There are so many interesting signs in Italy I thought I would share some favorites from my visit last spring. They were all very helpful.
This is part of a series on Travel Confessions. My nomination was from Renee at cravesadventure and you should go to her blog and read her travel confessions too!
There are a few rules in the Travel Confessions series:
- Post a photo (or photos) and description(s) of your confession(s) in a new post.
- Tweet your post with hashtag #TravelConfession and follow/tweet @Traveling9to5
- Tag 3 other travelers you’d love to see
My list is all about souvenirs. Some are useful, some are decorative, and some never make it home at all (chocolate).
Confession 1: I still bring home refrigerator magnets when I travel. I already have a big collection, but they’re cute, inexpensive and easy to pack. And when they’re on my refrigerator I get to reminisce about where I got them. Here are some of my favorites.
Confession 2: Shoes, handbags, jewelry and scarves are my idea of great souvenirs. When someone admires one of these items I like to say, “I got this in Italy.” Then I try to stop talking because otherwise I’ll describe the day, time and place where I purchased it. But I always remember…
Confession 2 1/2: This relates to Confession 2. After my first trip to Florence I found myself with three handbags, two pairs of shoes and many scarves. I barely had room for these in my suitcase and I finally had to leave the shoeboxes behind.
Confession 3: Chocolate is a delicious souvenir, and sadly one that never lasts long because I eat it immediately. Here’s an example: I bought chocolate at the Rome airport that I ate before I boarded the plane. However I still have the empty box.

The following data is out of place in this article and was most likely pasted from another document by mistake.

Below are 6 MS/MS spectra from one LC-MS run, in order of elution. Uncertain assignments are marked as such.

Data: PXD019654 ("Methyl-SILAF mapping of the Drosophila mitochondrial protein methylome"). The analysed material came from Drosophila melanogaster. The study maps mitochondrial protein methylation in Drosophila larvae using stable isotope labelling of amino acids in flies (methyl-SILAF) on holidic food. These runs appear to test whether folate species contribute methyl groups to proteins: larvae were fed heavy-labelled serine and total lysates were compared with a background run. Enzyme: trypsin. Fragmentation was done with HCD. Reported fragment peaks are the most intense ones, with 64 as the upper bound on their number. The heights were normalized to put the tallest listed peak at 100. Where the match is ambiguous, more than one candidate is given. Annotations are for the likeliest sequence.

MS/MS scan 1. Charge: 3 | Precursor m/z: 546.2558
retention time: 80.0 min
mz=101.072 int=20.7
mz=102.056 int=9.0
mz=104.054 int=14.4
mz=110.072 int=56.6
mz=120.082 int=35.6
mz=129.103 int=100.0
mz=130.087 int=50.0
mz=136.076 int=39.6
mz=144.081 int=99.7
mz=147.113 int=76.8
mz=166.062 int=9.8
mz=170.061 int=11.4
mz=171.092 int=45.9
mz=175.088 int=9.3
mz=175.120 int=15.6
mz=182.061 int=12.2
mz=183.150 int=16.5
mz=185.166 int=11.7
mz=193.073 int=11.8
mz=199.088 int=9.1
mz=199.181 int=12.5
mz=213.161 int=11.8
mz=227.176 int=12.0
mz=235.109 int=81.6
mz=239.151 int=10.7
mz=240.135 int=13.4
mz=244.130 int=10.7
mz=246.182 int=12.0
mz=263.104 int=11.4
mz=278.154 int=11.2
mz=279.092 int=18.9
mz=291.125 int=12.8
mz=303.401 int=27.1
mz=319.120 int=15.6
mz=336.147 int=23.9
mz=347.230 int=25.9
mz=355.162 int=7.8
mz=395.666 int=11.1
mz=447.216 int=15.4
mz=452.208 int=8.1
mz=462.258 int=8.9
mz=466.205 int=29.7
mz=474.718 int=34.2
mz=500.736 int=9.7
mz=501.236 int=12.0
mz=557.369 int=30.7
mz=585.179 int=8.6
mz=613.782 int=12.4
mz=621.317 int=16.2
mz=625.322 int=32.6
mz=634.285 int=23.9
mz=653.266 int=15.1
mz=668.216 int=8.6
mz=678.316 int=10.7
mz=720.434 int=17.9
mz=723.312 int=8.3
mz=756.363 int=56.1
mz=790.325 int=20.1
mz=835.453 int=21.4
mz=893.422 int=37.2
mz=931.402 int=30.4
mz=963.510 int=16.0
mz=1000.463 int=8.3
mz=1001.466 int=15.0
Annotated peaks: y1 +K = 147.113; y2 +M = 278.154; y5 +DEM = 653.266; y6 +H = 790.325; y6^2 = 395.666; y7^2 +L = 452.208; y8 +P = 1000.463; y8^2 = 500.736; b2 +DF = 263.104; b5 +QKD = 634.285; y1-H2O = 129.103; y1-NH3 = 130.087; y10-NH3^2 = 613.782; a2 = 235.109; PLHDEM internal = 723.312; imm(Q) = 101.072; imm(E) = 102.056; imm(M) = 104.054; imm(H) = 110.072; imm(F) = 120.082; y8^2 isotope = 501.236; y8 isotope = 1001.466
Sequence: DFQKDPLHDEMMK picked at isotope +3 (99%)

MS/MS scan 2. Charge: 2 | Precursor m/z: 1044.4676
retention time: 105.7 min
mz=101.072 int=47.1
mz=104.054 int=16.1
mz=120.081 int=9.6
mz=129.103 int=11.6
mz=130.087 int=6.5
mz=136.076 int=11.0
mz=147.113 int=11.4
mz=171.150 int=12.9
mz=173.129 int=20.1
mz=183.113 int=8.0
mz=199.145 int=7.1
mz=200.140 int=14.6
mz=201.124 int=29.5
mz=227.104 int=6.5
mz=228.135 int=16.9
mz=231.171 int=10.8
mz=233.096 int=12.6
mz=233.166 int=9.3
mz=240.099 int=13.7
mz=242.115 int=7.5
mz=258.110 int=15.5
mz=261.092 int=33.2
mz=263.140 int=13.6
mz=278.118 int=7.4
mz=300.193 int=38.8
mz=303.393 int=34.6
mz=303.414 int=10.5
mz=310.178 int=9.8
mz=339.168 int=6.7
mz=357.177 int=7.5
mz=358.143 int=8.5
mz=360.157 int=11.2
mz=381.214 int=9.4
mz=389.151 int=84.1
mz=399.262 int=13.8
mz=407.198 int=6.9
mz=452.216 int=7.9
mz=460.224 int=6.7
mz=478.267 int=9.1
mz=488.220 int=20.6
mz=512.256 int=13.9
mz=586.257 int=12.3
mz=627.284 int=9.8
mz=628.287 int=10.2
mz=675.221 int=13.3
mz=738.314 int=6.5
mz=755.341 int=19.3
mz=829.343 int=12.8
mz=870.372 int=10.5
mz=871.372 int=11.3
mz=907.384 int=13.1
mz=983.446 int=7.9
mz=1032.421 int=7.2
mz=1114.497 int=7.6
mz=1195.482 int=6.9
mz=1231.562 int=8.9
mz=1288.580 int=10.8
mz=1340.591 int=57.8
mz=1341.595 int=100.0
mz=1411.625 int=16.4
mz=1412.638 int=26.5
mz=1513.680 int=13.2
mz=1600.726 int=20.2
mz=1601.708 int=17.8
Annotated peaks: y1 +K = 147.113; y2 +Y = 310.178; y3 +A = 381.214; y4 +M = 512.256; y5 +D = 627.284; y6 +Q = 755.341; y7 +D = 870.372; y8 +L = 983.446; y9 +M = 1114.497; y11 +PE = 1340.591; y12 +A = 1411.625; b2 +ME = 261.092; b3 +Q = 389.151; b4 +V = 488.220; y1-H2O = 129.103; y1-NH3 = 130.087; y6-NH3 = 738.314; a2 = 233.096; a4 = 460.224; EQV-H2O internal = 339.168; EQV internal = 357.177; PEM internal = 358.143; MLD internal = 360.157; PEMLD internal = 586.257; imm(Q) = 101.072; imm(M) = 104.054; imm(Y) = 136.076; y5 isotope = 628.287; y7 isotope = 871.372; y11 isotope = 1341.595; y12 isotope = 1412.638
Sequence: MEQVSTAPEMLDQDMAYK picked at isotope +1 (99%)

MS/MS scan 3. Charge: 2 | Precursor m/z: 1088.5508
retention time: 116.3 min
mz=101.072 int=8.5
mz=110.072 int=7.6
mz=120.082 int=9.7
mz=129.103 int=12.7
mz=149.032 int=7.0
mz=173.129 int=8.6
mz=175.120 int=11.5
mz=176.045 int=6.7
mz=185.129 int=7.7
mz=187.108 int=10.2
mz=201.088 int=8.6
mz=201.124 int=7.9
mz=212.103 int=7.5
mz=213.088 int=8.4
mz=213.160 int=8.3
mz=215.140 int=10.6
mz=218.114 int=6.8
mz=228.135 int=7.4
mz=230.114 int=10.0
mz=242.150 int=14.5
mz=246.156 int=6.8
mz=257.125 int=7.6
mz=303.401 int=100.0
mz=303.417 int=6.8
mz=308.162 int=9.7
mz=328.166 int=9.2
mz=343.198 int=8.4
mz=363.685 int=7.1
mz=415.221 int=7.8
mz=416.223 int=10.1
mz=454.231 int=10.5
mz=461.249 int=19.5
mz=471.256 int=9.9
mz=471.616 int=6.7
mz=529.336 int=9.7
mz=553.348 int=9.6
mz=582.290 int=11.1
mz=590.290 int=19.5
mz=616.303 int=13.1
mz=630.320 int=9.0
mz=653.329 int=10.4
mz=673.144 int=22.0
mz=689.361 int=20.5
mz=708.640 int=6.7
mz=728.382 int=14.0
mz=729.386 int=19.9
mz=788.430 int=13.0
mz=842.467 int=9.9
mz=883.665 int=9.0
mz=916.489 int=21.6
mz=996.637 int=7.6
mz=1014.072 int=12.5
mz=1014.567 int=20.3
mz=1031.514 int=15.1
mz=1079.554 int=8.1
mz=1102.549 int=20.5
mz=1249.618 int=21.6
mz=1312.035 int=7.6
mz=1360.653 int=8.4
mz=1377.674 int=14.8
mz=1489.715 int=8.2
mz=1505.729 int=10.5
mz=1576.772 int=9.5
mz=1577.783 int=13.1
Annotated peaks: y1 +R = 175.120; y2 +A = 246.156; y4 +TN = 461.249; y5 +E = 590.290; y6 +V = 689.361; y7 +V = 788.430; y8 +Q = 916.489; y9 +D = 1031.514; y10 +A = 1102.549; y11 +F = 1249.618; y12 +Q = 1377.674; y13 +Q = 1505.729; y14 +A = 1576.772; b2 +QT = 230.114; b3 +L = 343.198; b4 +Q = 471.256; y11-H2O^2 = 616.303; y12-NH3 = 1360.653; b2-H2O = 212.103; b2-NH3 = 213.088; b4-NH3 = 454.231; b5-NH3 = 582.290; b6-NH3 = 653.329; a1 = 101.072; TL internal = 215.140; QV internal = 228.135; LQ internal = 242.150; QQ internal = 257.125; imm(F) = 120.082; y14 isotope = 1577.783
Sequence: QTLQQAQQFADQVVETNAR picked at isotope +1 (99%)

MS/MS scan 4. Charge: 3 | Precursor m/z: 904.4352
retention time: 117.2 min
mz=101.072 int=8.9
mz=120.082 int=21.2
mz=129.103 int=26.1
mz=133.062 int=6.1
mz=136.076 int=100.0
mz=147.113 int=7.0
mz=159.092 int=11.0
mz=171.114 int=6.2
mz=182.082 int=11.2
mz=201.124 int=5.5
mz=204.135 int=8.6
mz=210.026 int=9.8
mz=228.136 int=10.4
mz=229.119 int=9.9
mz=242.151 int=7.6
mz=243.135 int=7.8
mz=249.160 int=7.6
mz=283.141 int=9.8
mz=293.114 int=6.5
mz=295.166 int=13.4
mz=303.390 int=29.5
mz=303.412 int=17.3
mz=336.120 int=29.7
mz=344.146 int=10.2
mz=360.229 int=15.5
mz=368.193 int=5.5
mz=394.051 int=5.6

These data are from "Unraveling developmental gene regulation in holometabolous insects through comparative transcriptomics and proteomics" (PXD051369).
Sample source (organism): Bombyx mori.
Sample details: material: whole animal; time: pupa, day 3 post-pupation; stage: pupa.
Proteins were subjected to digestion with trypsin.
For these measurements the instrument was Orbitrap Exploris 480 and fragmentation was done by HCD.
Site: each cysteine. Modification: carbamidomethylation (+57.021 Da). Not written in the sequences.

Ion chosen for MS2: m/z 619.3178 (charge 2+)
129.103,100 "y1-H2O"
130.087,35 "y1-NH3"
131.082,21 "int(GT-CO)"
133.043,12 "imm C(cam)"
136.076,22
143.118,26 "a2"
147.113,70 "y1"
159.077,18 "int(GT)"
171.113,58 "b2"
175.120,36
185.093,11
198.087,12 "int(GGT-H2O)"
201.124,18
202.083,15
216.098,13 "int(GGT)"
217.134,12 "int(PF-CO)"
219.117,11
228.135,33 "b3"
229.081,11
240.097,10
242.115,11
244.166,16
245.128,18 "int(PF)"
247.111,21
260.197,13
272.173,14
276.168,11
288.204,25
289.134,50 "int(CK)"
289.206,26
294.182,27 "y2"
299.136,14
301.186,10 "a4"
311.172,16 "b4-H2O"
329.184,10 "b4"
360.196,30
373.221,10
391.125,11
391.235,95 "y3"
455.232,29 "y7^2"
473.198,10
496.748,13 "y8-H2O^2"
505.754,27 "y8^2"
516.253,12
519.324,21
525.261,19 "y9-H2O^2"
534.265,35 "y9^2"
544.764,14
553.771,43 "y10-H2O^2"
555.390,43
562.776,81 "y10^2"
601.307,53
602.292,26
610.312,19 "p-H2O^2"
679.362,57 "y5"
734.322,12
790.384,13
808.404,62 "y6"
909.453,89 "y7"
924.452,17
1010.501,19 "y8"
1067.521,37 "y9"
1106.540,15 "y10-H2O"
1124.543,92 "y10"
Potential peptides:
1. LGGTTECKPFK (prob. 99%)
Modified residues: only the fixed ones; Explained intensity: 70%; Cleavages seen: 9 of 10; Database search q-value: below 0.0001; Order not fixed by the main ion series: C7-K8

Now I will nominate three bloggers to share their travel confessions:
I’m looking forward to hearing your stories!
This is a detail from a door in Florence, Italy that contains circles for this week’s theme from Where’s my backpack?
Could it be Scrooge’s door?
A visit to Florence should include shopping, from window shopping on the Ponte Vecchio to actual buying at places like the San Lorenzo market. A good place to begin is with the Ponte Vecchio itself, which is impressive from either side of the Arno.
While I was in Italy there were times I was looking for a light lunch or a snack that didn’t include chocolate or gelato. This was only because I would eat the gelato or chocolate immediately, and the idea was to have something (like crackers) that would last longer! Here are some examples of things I found in Italy that provided a little break from walking and sightseeing.
When I wrote A Gelato Journal, I mentioned there would be more posts about things I learned about gelato while I was in Italy. My focus was to make sure that gelato was as delicious as I remembered, although there wasn’t much doubt about that. Along the way I learned about events such as the Gelato Festival in Florence. Continue reading
Whether you’re walking or driving, there are signs with names you recognize and places you really want to see. I followed them and found where I wanted to go. Here are some of those places.
Now that I’m back from Italy, I realize there are many ways to go from place to place. Besides walking, I thought I’d focus on how people get around. For instance, did you know you could get into a traffic jam while in a gondola? Just look at this: